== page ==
[3] https://xkcd.com/936/
[4] https://cups.cs.cmu.edu/soups/2012/proceedings/a7_Shay.pdf

> On 8 Aug 2015, at 14:19, Alec Muffett <alecm at fb.com> wrote:
> Gah, I am evidently having a bad day with e-mail, so I am going to send a typo correction with this and then go do something else instead.
> Corrections in caps, below.
>> Alec Muffett
> Security Infrastructure
> Facebook Engineering
> London
>> On Aug 8, 2015, at 2:14 PM, Alec Muffett <alecm at fb.com> wrote:
>> Please  let a thousand discovery mechanisms bloom - including peer-to-peer directories and tweeted URLs.
>> But, what they boil down to, please let *that* be human-readable, too.  The more I THINK about it, the more I like:
>> a1uik-0w1gm-fq3i5-ievxd-m9ceu-27e88-g6o7p-e0rff-dw9jm-ntwkd-sdxxx.onion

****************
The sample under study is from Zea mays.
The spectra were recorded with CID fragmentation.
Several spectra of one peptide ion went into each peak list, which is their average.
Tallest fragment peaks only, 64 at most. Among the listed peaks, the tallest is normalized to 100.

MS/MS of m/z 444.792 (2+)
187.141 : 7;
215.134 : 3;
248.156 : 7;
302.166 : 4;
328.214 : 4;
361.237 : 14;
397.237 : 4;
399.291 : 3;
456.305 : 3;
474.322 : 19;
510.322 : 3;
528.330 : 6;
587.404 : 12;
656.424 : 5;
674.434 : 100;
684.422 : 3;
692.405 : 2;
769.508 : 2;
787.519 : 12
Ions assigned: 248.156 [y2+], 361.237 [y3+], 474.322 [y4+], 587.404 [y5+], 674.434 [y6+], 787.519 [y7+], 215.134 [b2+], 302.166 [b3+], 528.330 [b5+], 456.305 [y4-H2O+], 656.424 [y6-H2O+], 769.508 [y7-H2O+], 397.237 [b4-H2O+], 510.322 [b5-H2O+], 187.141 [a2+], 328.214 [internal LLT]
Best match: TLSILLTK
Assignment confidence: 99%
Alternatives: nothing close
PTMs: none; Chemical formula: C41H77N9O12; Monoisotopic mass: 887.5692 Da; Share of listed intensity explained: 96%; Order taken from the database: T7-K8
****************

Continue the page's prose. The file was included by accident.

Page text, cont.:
>> …where the final “xxx” is a 15-bit truncated secure hash of the rest of the original raw address bitstring.
>> That way people looking to quickly compare addresses can check the first QUINTET, and the last, and sample a few of the inner ones (“…people compare glyphs not words…” / “there’s IEVXD and there’s E0RFF, I like that one, it’s like Eeyore in Winnie-The-Pooh, and 0WLGM reminds me of Owls") and be reasonably satisfied and reasonably secure.
>> And the XXX can be checked by the browser and tell the user that they’ve goofed-up cut/paste/typing-it-in. And then they bookmark it once it loads.

Bernard Tyers
If you want to contact me please do: http://contactme.ei8fdb.org